If you think that just because summer is coming to and end that you can throw your bottle of sunscreen in the back of your medicine cabinet, or store it in a suitcase until your next trip, you couldn't be more wrong! Read on while we discuss a few common myths about sunscreen! A few freckles on your chest and back now
is a precursor to more sun damage in the future!
Myth about sunscreen #1 - "You only need sunscreen if you're sunbathing."
This is wrong! You actually should be wearing sunscreen on a daily basis (especially on your face!). The key here is that you need to differentiate between a simple walk around the block that is 10-15 minutes, and something where you might have longer exposure, even a long car ride. We do need a little light to get adequate sources of Vitamin D in our system, so if you're only going for a quick walk, opt to get some healthy Vitamin D. If you're going out for extended periods of time, or even on a long ride, opt to apply the sunscreen.
Myth about sunscreen #2- "If it's rainy or cloudy, sunscreen isn't needed."
Don't be so quick to jump to this conclusion. There are some factors that play into your decision on whether or not to apply sunscreen- mainly the UV index. If the UV index is over 5, then you should apply sunscreen. UVA (the aging rays) are at the same level, all day, every day, and experts say that cloud cover won't protect you from this. Check online daily for the UV index to help you make your decision.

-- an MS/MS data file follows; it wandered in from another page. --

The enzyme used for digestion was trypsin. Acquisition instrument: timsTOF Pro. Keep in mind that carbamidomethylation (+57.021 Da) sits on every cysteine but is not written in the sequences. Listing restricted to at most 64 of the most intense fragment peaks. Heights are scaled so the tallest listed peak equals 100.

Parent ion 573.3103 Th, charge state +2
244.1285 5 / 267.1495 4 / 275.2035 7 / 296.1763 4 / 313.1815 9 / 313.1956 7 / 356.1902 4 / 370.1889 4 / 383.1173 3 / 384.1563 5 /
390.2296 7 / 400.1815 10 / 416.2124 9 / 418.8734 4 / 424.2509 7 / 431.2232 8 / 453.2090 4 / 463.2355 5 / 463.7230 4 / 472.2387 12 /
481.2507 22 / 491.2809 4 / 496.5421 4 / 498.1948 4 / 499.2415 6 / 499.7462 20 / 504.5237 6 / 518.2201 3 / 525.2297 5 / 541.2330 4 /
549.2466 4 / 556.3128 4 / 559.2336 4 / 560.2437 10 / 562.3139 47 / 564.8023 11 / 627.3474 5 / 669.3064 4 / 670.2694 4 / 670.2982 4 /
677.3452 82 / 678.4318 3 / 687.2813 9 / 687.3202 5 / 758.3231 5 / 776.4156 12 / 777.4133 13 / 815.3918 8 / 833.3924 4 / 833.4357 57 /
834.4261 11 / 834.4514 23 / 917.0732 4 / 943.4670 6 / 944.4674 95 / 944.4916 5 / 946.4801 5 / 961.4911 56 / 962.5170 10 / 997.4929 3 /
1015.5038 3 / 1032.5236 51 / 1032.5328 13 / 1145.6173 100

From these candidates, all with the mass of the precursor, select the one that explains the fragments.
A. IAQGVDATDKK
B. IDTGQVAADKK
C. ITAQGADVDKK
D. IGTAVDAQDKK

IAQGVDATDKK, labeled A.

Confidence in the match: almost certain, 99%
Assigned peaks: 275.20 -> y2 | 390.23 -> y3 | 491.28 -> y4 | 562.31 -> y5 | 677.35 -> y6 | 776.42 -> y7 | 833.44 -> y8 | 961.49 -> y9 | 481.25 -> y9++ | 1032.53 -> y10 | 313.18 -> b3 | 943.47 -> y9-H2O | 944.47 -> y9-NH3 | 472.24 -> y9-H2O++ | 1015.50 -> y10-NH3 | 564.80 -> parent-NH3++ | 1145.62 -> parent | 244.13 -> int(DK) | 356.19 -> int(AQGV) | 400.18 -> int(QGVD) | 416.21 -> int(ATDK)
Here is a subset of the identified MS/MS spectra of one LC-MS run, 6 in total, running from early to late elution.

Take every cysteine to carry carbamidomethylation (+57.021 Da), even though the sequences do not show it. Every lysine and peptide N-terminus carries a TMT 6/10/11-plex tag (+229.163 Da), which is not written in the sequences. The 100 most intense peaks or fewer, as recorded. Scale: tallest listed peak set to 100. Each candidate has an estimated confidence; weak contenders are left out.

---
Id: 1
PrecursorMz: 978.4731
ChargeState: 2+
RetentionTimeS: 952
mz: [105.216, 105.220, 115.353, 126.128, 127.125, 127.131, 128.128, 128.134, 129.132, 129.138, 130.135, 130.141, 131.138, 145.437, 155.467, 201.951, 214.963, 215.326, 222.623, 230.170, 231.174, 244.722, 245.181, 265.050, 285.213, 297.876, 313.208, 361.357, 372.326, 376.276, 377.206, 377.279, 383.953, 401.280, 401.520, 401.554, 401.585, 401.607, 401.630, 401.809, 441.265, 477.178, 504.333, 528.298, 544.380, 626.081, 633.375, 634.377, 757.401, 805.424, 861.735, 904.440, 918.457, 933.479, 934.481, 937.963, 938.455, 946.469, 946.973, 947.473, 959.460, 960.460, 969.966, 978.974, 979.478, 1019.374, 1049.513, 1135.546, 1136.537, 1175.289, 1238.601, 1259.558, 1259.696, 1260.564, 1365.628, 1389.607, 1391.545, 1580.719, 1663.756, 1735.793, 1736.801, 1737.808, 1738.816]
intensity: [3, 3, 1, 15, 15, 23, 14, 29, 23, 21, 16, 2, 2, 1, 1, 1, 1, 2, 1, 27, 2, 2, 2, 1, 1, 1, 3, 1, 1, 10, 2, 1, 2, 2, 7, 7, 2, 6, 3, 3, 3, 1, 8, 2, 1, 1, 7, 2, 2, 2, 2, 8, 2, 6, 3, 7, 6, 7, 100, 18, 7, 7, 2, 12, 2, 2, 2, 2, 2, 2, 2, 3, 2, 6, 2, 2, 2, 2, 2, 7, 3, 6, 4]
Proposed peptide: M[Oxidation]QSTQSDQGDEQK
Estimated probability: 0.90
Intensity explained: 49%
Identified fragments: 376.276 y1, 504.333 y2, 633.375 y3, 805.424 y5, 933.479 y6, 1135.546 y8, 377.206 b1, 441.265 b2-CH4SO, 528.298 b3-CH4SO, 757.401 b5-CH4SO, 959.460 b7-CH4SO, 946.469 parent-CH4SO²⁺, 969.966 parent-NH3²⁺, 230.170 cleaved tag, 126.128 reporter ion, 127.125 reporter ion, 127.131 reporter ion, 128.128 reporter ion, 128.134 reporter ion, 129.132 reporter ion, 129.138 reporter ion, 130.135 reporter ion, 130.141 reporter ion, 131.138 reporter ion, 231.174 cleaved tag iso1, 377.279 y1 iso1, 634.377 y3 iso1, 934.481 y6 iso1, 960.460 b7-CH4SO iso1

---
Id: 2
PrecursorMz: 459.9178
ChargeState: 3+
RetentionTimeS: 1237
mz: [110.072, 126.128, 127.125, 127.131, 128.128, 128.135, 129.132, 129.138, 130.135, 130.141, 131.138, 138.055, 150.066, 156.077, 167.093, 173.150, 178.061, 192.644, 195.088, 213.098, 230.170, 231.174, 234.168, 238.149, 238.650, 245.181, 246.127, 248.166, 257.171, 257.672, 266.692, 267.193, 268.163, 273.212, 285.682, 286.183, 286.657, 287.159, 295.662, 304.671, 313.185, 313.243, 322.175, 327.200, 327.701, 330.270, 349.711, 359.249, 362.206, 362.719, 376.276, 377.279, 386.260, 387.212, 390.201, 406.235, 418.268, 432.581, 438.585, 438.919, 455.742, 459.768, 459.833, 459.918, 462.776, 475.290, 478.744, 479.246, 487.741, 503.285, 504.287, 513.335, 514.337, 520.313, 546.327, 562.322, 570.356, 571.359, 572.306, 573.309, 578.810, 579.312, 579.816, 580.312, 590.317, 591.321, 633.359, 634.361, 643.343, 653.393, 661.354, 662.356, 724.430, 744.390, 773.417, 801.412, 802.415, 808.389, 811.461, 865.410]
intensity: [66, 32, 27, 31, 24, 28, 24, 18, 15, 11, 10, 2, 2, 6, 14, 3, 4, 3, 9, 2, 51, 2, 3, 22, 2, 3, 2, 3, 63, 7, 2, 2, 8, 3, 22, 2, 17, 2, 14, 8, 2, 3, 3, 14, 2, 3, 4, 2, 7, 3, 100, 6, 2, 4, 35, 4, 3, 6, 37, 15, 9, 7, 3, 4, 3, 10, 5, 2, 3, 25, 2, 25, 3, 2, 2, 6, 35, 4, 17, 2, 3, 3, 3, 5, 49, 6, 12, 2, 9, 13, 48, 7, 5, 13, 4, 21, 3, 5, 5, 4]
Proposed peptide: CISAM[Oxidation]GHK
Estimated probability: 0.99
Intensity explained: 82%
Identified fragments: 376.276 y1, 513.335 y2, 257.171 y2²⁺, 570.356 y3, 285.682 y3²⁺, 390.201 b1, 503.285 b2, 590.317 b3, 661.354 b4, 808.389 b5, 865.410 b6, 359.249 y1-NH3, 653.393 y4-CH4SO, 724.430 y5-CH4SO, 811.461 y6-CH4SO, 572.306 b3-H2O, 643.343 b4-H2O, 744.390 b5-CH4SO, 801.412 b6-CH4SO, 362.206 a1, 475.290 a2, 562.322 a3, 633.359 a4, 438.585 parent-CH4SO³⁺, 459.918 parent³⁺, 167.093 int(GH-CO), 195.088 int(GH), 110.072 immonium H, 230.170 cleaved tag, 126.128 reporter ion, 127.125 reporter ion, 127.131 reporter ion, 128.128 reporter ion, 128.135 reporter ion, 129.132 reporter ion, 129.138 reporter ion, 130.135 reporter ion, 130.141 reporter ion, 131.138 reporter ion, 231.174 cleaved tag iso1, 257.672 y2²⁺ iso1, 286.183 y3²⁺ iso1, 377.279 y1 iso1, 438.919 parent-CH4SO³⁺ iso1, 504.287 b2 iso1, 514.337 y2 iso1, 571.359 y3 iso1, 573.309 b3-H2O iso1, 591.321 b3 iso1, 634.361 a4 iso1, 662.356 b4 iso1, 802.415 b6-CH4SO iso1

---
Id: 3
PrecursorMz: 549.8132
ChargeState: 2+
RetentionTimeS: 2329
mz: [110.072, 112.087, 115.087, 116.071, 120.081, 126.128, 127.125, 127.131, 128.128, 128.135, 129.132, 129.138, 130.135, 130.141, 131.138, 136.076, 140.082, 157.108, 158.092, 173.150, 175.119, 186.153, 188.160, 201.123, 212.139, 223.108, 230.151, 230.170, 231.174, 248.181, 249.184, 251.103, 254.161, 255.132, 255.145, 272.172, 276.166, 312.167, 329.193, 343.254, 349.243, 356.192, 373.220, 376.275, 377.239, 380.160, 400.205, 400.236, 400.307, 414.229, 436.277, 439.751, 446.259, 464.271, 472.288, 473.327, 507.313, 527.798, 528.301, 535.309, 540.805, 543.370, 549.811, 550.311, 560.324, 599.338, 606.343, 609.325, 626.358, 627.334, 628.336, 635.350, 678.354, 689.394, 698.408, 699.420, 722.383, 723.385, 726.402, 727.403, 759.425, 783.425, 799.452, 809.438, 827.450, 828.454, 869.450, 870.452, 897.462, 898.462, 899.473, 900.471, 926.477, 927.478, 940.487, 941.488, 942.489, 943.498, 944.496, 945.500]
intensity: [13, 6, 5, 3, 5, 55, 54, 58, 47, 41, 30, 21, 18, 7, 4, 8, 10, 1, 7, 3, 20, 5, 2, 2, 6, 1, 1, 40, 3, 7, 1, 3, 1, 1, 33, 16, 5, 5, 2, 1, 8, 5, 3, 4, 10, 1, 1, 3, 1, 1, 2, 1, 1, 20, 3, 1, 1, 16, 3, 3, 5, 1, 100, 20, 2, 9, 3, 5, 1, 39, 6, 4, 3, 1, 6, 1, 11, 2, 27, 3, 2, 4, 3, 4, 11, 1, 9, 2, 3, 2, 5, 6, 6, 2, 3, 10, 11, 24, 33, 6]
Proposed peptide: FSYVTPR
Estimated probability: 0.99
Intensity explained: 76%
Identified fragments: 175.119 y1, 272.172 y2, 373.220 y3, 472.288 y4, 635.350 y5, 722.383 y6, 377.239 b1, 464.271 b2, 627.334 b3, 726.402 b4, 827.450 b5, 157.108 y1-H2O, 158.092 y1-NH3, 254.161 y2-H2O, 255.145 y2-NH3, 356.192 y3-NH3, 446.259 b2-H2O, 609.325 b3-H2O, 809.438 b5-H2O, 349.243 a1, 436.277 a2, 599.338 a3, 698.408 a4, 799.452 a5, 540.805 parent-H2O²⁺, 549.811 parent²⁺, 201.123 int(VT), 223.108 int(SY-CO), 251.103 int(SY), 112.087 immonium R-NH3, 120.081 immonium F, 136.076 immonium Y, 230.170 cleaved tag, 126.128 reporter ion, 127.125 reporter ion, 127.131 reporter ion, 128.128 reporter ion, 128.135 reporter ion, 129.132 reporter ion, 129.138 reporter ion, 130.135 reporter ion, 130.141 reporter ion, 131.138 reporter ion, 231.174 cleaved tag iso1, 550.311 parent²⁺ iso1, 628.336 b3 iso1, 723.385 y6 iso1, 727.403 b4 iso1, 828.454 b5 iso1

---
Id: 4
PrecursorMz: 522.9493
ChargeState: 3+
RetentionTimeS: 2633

Myth about sunscreen #3- "If I'm in the water, I don't need sunscreen."
We hear this often, especially from clients who want to continue to laser over the summer. "But I was only in the pool, I wasn't laying out!". You really need to submerged in several feet of water in order to get UV protection. If you're swimming in only a few feet, or laying on a float in the pool in only a few inches of water, then yes, you need to apply your sunscreen. In fact, the sun's UV rays can be amplified, so apply sunscreen even when swimming.
Myth about sunscreen #4- "If I am not sunburned, I haven't done damage to my skin."
Just because there is no short term damage to your skin, doesn't mean that the long term effects won't show up years down the line. Sun damage is caused by free radicals, and they are invisible- we can't see them. Even if you have no signs of sunburn, you can accrue damage to the skin each and every time you go outside. Long term effects can take 10-12 years to show. This is where proper use of sunscreen (especially in those areas with lots of sunny weather year round), as well as proper use of free radical fighting skincare come into play. Using Vitamins A, C, and E in serums and other topicals is extremely important.
Do you have any questions about sunscreen and how often you should be applying it? Comment below!